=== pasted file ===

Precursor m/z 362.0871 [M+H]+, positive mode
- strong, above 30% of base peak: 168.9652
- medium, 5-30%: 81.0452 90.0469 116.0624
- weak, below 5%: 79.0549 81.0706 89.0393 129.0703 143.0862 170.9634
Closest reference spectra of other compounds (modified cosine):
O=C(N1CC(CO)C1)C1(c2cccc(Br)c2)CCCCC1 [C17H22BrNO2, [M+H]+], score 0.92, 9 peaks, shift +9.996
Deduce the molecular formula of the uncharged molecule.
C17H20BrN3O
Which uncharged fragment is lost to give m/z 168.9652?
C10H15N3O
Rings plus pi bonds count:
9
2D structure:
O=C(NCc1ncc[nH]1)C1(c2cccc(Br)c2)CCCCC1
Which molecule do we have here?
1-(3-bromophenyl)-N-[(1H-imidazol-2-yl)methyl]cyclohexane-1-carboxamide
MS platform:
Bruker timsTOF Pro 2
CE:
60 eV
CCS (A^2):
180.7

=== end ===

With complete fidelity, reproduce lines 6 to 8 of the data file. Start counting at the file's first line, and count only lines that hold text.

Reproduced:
O=C(N1CC(CO)C1)C1(c2cccc(Br)c2)CCCCC1 [C17H22BrNO2, [M+H]+], score 0.92, 9 peaks, shift +9.996
Deduce the molecular formula of the uncharged molecule.
C17H20BrN3O